Archive for October, 2010


This is about like fox chasing.

I can’t figure out which species of gazelle this is. It’s either a Dorcas or a Mountain gazelle.

Read Full Post »

Not a bad music video for this song:


I get this sentiment at times.

My Myers-Briggs Personality Type is INTJ.

However, I have taken it a few times from different sites and have received an INTP.

I would call myself an INTJ– but with that caveat in mind.

My I tends to be very strong.


I should mention the Little River Band is from Australia (hence the albatross in the lyrics), not Little River, South Carolina.


Read Full Post »

Gerald of Wales included this legend in his Topographia Hibernica :

In Ireland in 1182, a priest travelling from Ulster into Meath, and having to pass the night in a wood, was sitting by a fire which he had made, when a wolf accosted him in human speech.

He was, he said, a man of Ossory, on whose race lay an ancient curse, whereby every seven years a man and a woman were changed into wolves; at the end of seven years they recovered their proper form, and two others suffered a like transformation. He and his wife were the present victims of the curse; his wife was at the point of death, and he prayed the priest to come and give her the viaticum [Last Eucharist] .

After some hesitation the priest complied; and next morning the wolf put him in the right road, and took leave of him with words of gratitude. The priest doubted whether he had not done wrong, and consulted many theologians on the point. In the end he went to the Pope; the result is not stated.

(Another version of the story)


One wonders if this legend’s origins might lie in the pre-Christian Era of Ireland, where most of island was heavily forested and the deer and the wolf were common.

I wonder if this story could have been passed down from an original story in which a people with the wolf’s prowess at hunting deer was celebrated, and then in the Christian Era, it was twisted in a kind of  “reverse syncretism” into a curse.

Wolves have always been potent symbolic animals.

It really doesn’t matter where or how the symbols get used.

The wolf gets mixed into our culture.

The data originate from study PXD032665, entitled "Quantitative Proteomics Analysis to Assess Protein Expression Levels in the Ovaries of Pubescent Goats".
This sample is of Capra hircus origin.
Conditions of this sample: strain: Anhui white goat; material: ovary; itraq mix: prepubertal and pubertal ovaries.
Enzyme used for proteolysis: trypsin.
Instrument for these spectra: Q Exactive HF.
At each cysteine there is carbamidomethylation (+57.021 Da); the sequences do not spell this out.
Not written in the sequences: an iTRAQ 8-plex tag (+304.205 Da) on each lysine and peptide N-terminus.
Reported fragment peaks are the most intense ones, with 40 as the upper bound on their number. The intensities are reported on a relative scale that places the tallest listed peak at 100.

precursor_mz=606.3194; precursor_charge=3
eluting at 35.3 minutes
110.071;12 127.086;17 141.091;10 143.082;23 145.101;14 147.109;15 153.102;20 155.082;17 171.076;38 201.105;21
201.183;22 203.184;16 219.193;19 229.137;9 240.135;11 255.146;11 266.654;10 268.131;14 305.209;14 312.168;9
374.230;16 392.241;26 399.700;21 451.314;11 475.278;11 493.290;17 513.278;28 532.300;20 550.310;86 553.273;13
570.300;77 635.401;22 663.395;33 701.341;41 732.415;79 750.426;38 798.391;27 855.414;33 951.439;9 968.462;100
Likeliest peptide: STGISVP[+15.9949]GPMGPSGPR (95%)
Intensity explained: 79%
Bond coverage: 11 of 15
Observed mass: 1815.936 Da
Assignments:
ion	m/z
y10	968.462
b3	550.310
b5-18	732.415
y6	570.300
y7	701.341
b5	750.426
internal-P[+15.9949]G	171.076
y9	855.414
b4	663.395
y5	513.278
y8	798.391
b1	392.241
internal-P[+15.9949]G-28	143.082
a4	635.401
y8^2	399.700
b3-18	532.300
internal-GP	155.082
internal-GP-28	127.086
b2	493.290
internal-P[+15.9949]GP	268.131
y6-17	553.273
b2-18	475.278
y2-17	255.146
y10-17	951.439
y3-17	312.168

That’s why it is so hard to be objective about the wolf.

The creature is so distorted through out cultural lenses that they become quite subject.

One culture sees them as a shaman.

Another sees them as evil incarnate.

And this is still a biological animal with its own instincts, intellect, drives, and emotions.


Read Full Post »

The late Paul the Octopus isn’t the only animal prognosticator.

My prognostication doesn’t agree with these puppies, but I sure hope they’re right.

BTW, I miss that octopus.

Read Full Post »

The Banhar


This dog is a banhar, as it was quickly revealed in the query post.

Banhars are very similar to Tibetan  mastiffs– and are probably quite closely related.

They both represent a kind of livestock guardian landrace.

The Mongolians prefer their dogs to have black and tan coloration, which they call “four-eyed dogs.”   The tan mark above the eyes looks like  animals have another pair of eyes.

It is generally a more lightly built dog than the Tibetan mastiff, and I certainly wouldn’t call them the same breed. In the nineteenth century, the Tibetan mastiff was deemed the ancestor of all molosser dogs (something I have yet to see fully proven in any genetic study) and tons of foppish Victorian cynologists went to Asia in search of them.

That’s where the Western KC version of the Tibetan mastiff comes from.

It’s now quite a fad pet and status symbol in China.

The banhar or bankhar dog has never attained that status.

It is still used as a guard dog in Mongolia.

The animals have legendary status– they are believed to be fierce adversaries for any wolf. This is something I’ve heard repeated for several dogs of this type, such as the Kangal of Turkey and the Caucasian Ovtcharka.

Everyone likes to think that his big dog can really open up a can on a wolf.

And I wouldn’t doubt that wolf would think twice about fighting such a big dog.

Just remember that the biggest wolves can kill a moose.

And I’m sure they can kill a very big dog, even one that is this big and aggressive.


Read Full Post »

Hylomys parvus

Nobody got the right answer the ID the species query from a few days ago.

The closest anyone got was labpack, who said that it looked like a hedgehog.

This animal is a dwarf gymnure (Hylomys parvus). It is found only around Mt. Kerinci in Sumatra.

Gymnures are sometimes called “hairy hedgehogs,” because they do belong to the same family as the hedgehogs–Erinaceidae.

These animals are also called moonrats.

One of these gymnures actually looks a lot like a Virginia opossum– and is known simply as a moonrat. That species is found in Borneo, Sumatra, and the Malay Peninsula.

Read Full Post »

Binturong fight


What is a binturong?

It’s what we used to call a “bearcat.”

It’s actually a species in the genet and civet family (Viverridae.)

That means it’s a Feliform Carnivore, which means it is related to cats.

But because it’s in that family, it’s actually more closely related hyenas.

Read Full Post »

« Newer Posts - Older Posts »

%d bloggers like this: